Thursday, June 15, 2017

No improvements in cyber-security for Pacemakers and Implantable Cardioverter Defibrillators (ICDs)

Cyber-security of medical devices is a critical issue, and surprisingly, one that still fails to gain appropriate attention, despite repeated publications and shocking revelations. The FDA has made some efforts, but as you will see from the report linked below, the efforts clearly fall short of what is actually needed. Through LinkedIn, I found an article and a report on ICD/Pacemaker security issues, that was revealing.

I will let you read the report, an easy read, and use this post to address some high level concerns based on what I learned. Here are a few concerns/thoughts:

1. It is clear that the FDA and other regulators don't fully understand cyber-security issues associated with medical devices. In fact, I would venture, most of us don't, at least not enough to pass robust regulations. Yes, it is a learning process and should happen in iterations, but the rate of progress and the quality of the outcomes are quite poor, when it comes to implementing cyber-security in devices. Even the basics appear to have fallen through the cracks - such as data encryption, hardware and code/firmware obfuscation, etc., which I had simply assumed were foregone conclusions, having seen a cyber-security upgrade to a product through to market that went well above the basics.

2. It is a bit surprising to learn that off-the-shelf hardware, and third party libraries are freely used. I thought, Class III devices would, by necessity see customization at every level. While this has been educational, it represents another layer of failure in security implementation. I have seen simple $20 - $30 prototype level sensors and such come with epoxy dipped circuits that were essentially impossible to reverse engineer. I can see how due to functionality concerns and medical device regulations, this is not the solution you'd see medical device manufacturers use, but clearly, some form of encryption and lock-out should be mandated.

3. Re-sale and re-use of devices is always an area of debate. Manufacturers would like to stop them altogether, first for financial reasons; reprocessors and resellers would love to be given unbridled access. Common ground is important, and it should be fundamentally unacceptable for un-encrypted (!), patient-data laden devices to show up online for sale (per the report, this has happened). Either data should be encrypted - how this is not mandated, still surprises me, or, at a minimum, anyone reselling any medical devices online should be required to "flash" devices/sub-systems that carry patient data.

4. From a business standpoint, having seen some companies, that were not necessarily visionary, but had learned through dealing with counterfeit capital goods and disposables, enforce encryption and obfuscation, I fail to see how all 4 manufacturers that make expensive and critical devices such as ICDs simply stand by and ignore fundamental security implementations. It further perplexes me that the FDA does not require stringent security features!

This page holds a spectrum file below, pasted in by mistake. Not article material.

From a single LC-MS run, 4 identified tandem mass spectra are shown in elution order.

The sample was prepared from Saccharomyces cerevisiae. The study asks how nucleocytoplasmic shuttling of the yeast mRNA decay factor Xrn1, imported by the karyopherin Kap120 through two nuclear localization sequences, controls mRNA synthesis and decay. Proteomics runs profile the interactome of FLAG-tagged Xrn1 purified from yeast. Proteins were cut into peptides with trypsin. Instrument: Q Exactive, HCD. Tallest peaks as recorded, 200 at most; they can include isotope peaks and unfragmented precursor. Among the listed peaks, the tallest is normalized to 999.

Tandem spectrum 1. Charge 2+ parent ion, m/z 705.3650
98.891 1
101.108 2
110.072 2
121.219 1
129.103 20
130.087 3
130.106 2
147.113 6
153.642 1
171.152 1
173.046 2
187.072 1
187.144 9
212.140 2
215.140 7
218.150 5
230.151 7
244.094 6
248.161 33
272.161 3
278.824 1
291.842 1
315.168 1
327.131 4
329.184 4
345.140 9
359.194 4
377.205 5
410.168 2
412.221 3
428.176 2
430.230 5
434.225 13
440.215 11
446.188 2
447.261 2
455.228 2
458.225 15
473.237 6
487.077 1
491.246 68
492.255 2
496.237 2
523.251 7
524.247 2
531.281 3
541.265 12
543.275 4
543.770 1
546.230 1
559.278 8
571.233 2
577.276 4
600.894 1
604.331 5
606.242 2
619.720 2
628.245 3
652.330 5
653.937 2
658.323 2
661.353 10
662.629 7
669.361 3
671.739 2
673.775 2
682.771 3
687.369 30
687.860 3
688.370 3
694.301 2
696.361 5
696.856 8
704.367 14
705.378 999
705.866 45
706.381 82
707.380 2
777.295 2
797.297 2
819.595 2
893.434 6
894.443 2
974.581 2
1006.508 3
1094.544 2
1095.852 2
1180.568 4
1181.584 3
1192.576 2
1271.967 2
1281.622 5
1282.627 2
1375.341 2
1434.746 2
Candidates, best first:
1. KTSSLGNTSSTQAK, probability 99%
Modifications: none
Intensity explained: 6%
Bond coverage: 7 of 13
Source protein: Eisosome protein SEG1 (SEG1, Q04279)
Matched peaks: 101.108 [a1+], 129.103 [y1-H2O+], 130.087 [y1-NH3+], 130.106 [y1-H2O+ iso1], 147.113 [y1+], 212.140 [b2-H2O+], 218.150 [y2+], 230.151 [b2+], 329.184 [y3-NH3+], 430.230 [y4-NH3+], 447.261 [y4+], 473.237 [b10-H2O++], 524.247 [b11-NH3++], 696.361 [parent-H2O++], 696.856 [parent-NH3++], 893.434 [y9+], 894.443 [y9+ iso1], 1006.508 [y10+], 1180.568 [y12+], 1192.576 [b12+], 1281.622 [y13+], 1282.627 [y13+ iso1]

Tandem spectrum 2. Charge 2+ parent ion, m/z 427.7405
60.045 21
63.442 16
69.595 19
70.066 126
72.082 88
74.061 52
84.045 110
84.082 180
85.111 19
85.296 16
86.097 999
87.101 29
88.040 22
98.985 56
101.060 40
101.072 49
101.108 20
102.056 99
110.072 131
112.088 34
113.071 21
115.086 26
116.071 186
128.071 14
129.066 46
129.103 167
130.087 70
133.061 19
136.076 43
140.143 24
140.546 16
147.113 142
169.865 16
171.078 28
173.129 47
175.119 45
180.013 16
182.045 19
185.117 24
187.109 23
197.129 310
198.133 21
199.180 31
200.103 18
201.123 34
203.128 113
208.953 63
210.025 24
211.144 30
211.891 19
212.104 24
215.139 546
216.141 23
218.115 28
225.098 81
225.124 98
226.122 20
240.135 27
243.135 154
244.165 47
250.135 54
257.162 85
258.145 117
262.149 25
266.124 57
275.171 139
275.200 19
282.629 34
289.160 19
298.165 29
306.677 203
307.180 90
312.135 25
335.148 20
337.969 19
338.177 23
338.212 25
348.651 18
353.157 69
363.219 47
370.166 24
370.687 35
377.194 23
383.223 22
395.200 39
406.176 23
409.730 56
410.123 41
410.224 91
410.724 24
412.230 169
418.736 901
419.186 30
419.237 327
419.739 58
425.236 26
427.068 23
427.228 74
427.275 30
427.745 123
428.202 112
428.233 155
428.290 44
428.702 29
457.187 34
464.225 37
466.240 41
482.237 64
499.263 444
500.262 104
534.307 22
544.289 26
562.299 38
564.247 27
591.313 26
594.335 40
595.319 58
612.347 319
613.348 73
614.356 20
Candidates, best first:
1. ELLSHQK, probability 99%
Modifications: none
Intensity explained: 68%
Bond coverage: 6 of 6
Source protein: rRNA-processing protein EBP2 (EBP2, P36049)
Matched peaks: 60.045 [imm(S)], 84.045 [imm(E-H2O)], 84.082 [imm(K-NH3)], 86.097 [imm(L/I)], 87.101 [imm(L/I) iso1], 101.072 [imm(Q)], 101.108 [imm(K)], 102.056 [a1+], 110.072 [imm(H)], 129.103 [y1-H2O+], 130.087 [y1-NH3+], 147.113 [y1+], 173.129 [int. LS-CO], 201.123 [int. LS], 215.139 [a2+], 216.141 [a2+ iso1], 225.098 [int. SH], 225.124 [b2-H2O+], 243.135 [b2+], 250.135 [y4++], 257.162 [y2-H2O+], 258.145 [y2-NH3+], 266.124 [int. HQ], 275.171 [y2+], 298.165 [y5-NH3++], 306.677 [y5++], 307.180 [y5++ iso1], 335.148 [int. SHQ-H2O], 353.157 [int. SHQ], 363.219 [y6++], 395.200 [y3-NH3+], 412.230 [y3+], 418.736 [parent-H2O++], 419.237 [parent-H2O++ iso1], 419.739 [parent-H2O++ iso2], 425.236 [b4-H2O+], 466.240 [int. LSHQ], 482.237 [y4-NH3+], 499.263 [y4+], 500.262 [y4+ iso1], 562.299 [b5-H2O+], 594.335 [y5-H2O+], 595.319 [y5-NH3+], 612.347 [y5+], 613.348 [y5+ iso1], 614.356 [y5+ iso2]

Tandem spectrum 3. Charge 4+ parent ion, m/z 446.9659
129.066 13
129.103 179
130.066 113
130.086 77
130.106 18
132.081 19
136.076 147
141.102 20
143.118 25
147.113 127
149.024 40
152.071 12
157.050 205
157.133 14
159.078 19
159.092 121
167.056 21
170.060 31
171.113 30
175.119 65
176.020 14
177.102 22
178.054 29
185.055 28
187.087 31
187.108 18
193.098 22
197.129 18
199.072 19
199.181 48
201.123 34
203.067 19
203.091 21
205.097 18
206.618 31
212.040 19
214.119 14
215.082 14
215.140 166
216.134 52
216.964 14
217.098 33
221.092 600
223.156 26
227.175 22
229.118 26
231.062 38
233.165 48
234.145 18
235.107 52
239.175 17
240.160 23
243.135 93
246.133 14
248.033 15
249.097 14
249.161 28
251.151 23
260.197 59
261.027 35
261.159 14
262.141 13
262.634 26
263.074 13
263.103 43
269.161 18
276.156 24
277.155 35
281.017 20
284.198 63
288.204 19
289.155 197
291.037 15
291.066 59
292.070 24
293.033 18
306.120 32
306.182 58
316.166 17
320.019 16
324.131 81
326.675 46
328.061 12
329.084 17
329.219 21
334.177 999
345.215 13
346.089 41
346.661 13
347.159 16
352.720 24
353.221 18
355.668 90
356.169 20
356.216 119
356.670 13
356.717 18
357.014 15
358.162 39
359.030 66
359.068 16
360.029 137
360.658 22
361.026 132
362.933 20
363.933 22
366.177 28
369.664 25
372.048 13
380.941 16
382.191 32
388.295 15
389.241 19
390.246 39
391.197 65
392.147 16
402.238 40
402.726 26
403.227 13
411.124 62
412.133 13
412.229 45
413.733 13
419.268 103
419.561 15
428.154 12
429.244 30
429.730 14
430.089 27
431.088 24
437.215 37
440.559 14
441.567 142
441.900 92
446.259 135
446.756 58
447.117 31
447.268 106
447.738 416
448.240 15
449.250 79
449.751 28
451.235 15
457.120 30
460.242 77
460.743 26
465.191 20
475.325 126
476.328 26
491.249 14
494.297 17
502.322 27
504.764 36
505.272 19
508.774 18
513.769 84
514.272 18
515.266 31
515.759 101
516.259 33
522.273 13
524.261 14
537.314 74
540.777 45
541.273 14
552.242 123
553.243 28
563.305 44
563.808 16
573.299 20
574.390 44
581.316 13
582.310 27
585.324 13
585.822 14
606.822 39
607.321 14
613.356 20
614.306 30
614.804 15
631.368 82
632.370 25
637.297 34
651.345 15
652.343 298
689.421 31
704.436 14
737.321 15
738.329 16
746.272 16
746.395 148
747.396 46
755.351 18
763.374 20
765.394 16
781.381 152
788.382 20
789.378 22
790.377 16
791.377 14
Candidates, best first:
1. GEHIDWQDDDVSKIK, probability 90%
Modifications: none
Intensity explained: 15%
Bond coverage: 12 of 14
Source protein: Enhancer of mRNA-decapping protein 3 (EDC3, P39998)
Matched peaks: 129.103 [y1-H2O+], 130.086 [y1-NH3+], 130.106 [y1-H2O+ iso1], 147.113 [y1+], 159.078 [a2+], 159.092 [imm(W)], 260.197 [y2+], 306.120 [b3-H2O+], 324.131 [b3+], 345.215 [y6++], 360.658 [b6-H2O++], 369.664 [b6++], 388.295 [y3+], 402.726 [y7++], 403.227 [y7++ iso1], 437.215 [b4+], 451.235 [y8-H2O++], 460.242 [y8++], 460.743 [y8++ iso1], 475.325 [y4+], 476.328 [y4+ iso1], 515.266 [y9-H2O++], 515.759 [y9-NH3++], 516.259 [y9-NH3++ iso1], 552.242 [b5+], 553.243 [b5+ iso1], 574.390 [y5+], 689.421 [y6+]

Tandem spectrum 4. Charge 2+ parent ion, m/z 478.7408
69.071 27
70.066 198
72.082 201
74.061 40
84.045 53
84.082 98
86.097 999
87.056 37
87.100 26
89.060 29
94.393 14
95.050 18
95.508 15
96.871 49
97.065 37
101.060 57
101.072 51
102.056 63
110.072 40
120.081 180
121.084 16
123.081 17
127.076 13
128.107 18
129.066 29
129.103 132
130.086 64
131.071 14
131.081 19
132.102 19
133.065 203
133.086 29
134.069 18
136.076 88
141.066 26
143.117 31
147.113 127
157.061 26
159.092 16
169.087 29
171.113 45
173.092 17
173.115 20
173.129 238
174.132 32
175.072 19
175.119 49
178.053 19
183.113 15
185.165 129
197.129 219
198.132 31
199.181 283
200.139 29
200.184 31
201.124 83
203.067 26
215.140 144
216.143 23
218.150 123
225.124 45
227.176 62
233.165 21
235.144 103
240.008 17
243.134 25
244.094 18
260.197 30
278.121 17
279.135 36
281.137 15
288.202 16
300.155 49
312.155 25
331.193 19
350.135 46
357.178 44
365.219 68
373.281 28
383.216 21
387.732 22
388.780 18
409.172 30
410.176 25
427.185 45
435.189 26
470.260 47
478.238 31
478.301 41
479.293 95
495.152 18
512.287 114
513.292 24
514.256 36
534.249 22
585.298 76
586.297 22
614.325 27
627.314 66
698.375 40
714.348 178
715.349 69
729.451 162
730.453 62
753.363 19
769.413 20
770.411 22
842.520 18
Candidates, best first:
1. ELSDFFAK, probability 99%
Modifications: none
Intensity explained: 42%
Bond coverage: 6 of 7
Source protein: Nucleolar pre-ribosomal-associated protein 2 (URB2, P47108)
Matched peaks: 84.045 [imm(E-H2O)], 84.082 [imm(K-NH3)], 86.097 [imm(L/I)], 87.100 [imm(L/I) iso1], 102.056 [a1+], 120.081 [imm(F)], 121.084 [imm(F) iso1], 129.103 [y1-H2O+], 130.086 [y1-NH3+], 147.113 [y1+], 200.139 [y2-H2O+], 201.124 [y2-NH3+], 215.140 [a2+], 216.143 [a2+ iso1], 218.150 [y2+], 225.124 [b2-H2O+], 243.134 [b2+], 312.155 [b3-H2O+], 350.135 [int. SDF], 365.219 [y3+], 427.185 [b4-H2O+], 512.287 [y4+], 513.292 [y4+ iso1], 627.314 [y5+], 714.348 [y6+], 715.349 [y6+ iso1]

5. When it comes to physician programmers, I can see how, within the clinical setting, it would be dangerous to waste time entering user names and passwords when potentially dealing with critically ill patients, there should be a global lock on such devices the minute they are outside a clinical setting. The ability of random third parties (as the researchers at WhiteScope did, for example) to obtain these programmers and access the removable (!) hardware through unlocked (!) USB ports etc., is simply unacceptable. This shows that both the manufacturers and the regulatory agencies lack vision in implementing good, logical security systems. This is a very dangerous notion and immediate correction is essential. But, like the mice at the meeting, one has to sit and wonder, who will bell the cat?!

6. This is a bit of a repetition, but I see this as the core of the issue. Medical Device Manufacturers are not taking leadership on product and patient security. The FDA, veritably, the world's leading medical device regulatory agency is not. Therefore, no one is! We don't need obscure, soporific "guidance documents". I am sure the FDA has published a handful of these and will probably put out a handful more. What appears to be missing is a clear, forward looking visionary form of leadership, that doesn't just get bogged down on encrypting software code and locking down hard drives, but plans ahead to evolving paradigms and problems in cyber-security, such as the spread of ransomware for example. Given that off-the-shelf components, common architecture, readable code and data are used, as well as the fact that all components in the system/network can be purchased easily, all it will take is for an unscrupulous group of individuals to buy these devices, decode the overtly simple security features and then sell the mechanisms to nefarious groups, or decide to hold groups of patients, individuals or entire hospital systems hostage.


The problem of lax/absent cyber-security in medical devices of all kinds, is present and continues to evolve alongside the emergence of digital health and digitization in general. I can sit here and spin doom and gloom all day and all night, but what I am left to wonder about, instead is, given all we know, when and from where will we see this vision and leadership emerge from. Right now, I can only ask the question and have no answers to offer. If you can think of any, do let me know.


1. The Healthcare IT News Article:

2. The WhiteScope Report:

3. Image, Courtesy Pexels:

No comments: